Tag Archives: Celia (Mimm) Stoutner

A Valentine’s Day love story: my grandmother elopes (a re-post)

Sepia Saturday 457. From the archives: Three years ago I wrote this blog about my maternal grandparents’ marriage — and it is still my most visited post. So here it is again for readers who may have missed it. 

Valentine’s Day this year brought to mind one of my favorite family love stories — how my maternal grandmother eloped during the Roaring Twenties to marry my maternal grandfather. Pieced together like an heirloom quilt from precious scraps of information, this tale begins in the early 1900s in Gloversville, Fulton County, N.Y.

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My maternal grandparents Tony and Elizabeth (Stoutner) Laurence in 1926 with their first child — my mother Peggy, age 3 weeks, who was born about two years after they married. Scan by Molly Charboneau

My grandmother Elizabeth Christina Stoutner, born on 20 Nov. 1905, was a third generation German-American — descended from ancestors who arrived in the 1850s. They appear in census reports as machinist, brick manufacturer, milliner, railroad employee and glove workers.

Born on 2 May 1902, my grandfather Antonio W. “Tony” Laurence (his surname anglicized from Di Lorenzo) was an Italian-American whose mother was born here and whose father arrived from Italy in 1896. His family members populate the census as junk dealer, garage owner, shoe shiners and glove factory workers.

The boy next door

Growing up, Tony and Lizbeth (as he called her) lived next door to each other on Wells Street in Gloversville1— she in a house built from brick manufactured by her grandfather and he in a wood frame house just around the corner from his father’s Peter Laurence Filling Station on East Fulton St.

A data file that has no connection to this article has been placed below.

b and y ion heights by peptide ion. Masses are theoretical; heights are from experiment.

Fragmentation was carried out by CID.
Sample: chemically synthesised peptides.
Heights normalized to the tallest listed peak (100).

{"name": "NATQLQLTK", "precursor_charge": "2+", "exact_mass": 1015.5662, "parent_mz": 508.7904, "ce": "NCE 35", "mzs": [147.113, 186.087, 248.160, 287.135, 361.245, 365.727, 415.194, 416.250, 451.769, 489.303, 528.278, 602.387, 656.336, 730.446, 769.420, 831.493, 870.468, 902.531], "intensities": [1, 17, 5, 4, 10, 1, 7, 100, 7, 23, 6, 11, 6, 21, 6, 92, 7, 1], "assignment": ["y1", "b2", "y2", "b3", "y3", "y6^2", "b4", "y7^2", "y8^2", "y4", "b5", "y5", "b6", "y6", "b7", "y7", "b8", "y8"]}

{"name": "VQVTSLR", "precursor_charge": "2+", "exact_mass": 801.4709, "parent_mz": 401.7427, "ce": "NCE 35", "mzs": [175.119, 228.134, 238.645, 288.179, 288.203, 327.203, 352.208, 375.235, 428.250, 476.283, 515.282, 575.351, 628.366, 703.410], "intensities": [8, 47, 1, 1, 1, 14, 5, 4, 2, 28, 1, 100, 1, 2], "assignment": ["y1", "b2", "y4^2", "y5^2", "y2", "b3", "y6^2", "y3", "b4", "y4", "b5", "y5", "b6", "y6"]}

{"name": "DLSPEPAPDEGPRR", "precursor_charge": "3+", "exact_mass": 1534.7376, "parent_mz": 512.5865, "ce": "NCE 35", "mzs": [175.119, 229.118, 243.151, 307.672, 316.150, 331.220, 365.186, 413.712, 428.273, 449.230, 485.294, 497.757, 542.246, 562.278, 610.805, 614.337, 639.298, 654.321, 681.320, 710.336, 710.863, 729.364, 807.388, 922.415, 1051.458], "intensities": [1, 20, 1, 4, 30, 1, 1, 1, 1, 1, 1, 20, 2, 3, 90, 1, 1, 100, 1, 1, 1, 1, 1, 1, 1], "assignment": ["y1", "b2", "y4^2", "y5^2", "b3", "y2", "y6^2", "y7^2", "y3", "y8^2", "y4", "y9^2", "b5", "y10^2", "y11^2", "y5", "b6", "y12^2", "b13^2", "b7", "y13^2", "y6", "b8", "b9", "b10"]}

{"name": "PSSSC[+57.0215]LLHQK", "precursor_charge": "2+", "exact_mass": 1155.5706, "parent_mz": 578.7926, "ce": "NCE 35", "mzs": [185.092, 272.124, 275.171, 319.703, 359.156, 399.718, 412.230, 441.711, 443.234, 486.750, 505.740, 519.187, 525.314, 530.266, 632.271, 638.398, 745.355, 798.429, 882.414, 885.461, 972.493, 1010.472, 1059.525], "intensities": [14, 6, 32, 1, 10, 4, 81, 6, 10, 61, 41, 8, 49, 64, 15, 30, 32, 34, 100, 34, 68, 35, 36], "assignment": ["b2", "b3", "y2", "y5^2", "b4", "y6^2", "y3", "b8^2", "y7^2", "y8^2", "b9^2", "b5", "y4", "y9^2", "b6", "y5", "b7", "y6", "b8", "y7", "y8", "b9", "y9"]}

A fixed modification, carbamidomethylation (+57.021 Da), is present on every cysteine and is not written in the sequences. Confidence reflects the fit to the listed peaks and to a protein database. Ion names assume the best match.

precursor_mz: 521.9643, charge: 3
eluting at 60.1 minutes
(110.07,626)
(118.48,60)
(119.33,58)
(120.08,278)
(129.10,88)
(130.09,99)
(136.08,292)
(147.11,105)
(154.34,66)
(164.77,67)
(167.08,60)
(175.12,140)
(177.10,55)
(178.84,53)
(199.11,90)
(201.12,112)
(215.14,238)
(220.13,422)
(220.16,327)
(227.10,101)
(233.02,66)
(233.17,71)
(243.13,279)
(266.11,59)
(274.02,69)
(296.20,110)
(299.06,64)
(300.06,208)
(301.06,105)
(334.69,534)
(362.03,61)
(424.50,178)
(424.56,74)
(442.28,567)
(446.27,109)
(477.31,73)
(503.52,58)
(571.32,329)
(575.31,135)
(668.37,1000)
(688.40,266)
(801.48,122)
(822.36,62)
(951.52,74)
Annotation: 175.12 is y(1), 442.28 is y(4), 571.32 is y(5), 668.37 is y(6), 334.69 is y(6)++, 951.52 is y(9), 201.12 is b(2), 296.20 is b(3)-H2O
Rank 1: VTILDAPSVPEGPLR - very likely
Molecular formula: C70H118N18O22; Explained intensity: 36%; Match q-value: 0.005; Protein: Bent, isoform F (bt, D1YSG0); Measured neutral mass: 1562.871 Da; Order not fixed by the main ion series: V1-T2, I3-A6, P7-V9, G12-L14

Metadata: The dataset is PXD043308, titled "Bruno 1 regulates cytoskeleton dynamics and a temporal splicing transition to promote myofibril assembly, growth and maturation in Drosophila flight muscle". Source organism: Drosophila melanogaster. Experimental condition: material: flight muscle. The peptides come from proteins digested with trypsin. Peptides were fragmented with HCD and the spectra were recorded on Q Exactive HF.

Sometime in the early 1920s, my tall, artistic, stylish and high strung grandmother Lizbeth fell for my grandfather Tony, the warm, handsome, solid boy next door — a skilled mechanic, craftsman and troubleshooter who was anchored in a large, lively extended family. And he fell for her.

But the road ahead was rocky because Lizbeth’s mother was “very against their marriage,” according to the daughter of one of my grandmother’s oldest friends.

I have to wonder why: Was my great grandmother Celia (Mimm) Stoutner influenced by the anti-Italian sentiment then sweeping the country? Or was she just intent on running her oldest daughter’s life? Whatever the reason, her opposition spurred my strong-willed grandmother to action.

Secret meetings

My great grandmother must have told Lizbeth to stop seeing Tony, and she pretended to agree. But all the while my grandmother was carrying on a subterfuge that fooled her family — including her younger siblings, my mom’s Uncle Andy and Aunt Margaret. Years later, Margaret shared this story:

Elizabeth was working at the school [a one-room country schoolhouse on Bemis Rd. about 3 miles east of Gloversville] and we all thought she had stopped seeing Tony. She would leave in the morning and walk all that way to the school, then in the evening walk all that way back. Well, we found out later that she would actually leave the house and walk a few blocks to meet Tony, who drove her to the school. At the end of the day, he would pick her up, drive her back and drop her a few blocks away so she could walk up to our house alone.

Exactly when my grandmother’s family discovered these secret meetings I can’t say for sure. But after high school, my grandparents were separated geographically when they both went away to study — Lizbeth to teachers college in Oneonta, Otsego, N.Y., and Tony to learn automotive mechanics in Detroit, Wayne, Mich.